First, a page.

In this video on mathematician Maria Chudnovsky, she says "with the MacArthur Fellowship, I'll be able to work exactly on the problems I want to work on."

Are professors not able to work on what they wish to work on without some sort of grant?

Do professors need a grant before starting research?

  • 4
    It may be useful to compare not "grant vs no grant" but instead "MacArthur Fellowship vs another, targeted grant". Many (most?) professors are funded by various grants, and if you have a grant do to A then you also have to deliver results on A, even if you'd rather wish to work on B instead.
    – Peteris
    Apr 11, 2016 at 12:26
  • Young professors without grants have to spend a lot of time teaching and may be subordinated to more established professors in their research, especially if they are teaching the other professor's courses. When you are on a fellowship you get to spend all your time doing research of your own choosing. Also, when you are on a grant, even if you proposed it, you are still, at the end of the day doing what the government wants you to do. Apr 11, 2016 at 23:42

7 Answers 7


No, a professor doesn't strictly need grant funding to start work on an idea (and it's common to do some preliminary work on an idea to help get grant funding for that idea). However, grant funding helps professors to

  • support graduate students and/or postdocs,
  • pay his/her own summer salary, if the university only pays 9 months of salary a year,
  • be promoted/get tenure in departments where there is an expectation of bringing in funding,
  • sometimes buy out of teaching obligations

Thus a researcher who wants those things, needs grant funding.

Having no-strings-attached grant funding that comes with no obligation to research a particular area gives a professor freedom to do those things, and still spend their research time and effort on whatever they want.

  • 7
    In addition, research equipment/materials in some disciplines can be expensive! The institution is unlikely to be able to cover these for major projects. Apr 10, 2016 at 8:39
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    "pay his/her own summer salary, if the university only pays 9 months of salary a year" In what country is that a thing?!
    – Fatalize
    Apr 11, 2016 at 7:51
  • 7
    @Fatalize the United States
    – ff524
    Apr 11, 2016 at 7:52
  • @ff524 Why is it necessary to bring in grant money to get promoted? Is the school getting this money and not the professor?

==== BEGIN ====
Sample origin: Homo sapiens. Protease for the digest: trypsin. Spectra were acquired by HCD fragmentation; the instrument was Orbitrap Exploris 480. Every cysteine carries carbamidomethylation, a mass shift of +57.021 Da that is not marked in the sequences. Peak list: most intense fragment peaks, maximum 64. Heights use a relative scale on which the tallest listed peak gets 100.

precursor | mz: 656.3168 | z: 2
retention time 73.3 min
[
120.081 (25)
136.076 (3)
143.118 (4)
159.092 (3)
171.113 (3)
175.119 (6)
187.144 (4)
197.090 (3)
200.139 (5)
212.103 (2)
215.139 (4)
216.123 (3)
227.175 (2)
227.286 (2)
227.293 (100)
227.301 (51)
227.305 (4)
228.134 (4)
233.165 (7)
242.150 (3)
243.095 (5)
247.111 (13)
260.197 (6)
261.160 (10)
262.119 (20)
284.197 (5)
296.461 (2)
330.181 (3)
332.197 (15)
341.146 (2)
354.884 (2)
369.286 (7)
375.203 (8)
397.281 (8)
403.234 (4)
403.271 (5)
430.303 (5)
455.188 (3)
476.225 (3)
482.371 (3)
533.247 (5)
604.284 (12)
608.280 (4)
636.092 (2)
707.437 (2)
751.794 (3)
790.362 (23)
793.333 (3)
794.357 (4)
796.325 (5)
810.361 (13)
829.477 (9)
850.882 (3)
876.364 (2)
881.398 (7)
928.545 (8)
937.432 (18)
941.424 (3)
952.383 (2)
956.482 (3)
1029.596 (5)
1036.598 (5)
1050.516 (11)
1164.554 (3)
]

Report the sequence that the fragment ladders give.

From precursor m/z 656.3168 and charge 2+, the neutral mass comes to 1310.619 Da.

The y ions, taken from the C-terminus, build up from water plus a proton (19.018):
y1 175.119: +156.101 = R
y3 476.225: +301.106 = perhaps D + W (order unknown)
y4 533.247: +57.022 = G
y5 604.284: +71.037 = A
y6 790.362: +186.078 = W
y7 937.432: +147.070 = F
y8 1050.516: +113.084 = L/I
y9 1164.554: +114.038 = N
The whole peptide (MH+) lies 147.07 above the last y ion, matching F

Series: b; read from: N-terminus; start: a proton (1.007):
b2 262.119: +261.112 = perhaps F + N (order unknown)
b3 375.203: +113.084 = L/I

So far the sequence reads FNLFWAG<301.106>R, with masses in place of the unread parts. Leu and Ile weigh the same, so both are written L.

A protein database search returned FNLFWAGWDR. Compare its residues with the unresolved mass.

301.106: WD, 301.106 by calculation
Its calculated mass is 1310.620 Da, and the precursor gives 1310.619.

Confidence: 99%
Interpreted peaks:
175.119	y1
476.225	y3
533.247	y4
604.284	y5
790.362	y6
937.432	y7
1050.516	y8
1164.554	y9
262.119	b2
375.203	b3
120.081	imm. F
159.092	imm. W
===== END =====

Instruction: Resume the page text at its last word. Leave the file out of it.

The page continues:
– user5826
    Sep 13, 2017 at 19:23
  • 1
    @AlJebr External funding shows that faculty are doing extremely competitive research, and so it increases the prestige of the university. As does the research it enables. (But, yes: some of the grant money goes to the school as "overhead", to pay for things like facilities. The "overhead rate" varies at different universities.)
    – ff524
    Sep 13, 2017 at 19:52

I am not merely allowed, but encouraged to work on whatever research I fancy. It's just that the school won't throw resources at me willy-nilly to do it.

Worse, I have to deal with my contracted teaching load first and do the research on the side. If I was at a prestigious, research institution that teaching load might be half-time or so, but I'm at a small, state university and the teaching load is 12 credit hours per semester.

So I am encouraged to do all the research I can with no money, no space1, no equipment2, no assistants3 and no release time. Thus the need for grant money.4

What the fellowship in question gives the recipient is not permission, but the resources to spend their time working on their project

1 Actually, with the remodel the state has recently funded this will soon be "very little space", yahoo!

2 Well, IT has been willing to give me an obsolete computer to use as a platform for the programming task that is stage one of a student project. But when a single-core, 4GB RAM, 500 GB storage computer with keyboard, mouse and monitor is a big step in equipping your corner of a shared lab you know things are tight.

3 I do have a number of in-major students who are interested in working with me, but that is more of a teaching obligation than a load off my shoulders because they still have so much to learn. But they can do a little bit of tedious stuff without close supervisions. And of course, they get more independent the longer we work together. And then they get a industry job or into grad school and I send them on their way and start looking for a new prospect.

4 So far this has really meant guiding the students through applying for the school's student research grant process and turned up a few hundred dollars a couple of times.


No, but subject to other time constraints. She can probably use the grant money to pay off the need for teaching any classes for a few semesters, and focus on nothing but her chosen research area. Perhaps the comment would be clearer replacing "exactly" with "exclusively".


The other answers here are covering most of the details, but bullet point version of the answer is:

  • In principle, professors are generally allowed to work on any research they would like to, provided they can still do all the other requirements of their jobs.
  • In practice, given their other responsibilities (teaching, committees, currently/previously funded research, etc.) doing additional unfunded research may be impossible or at least eat into their free (non-work) time.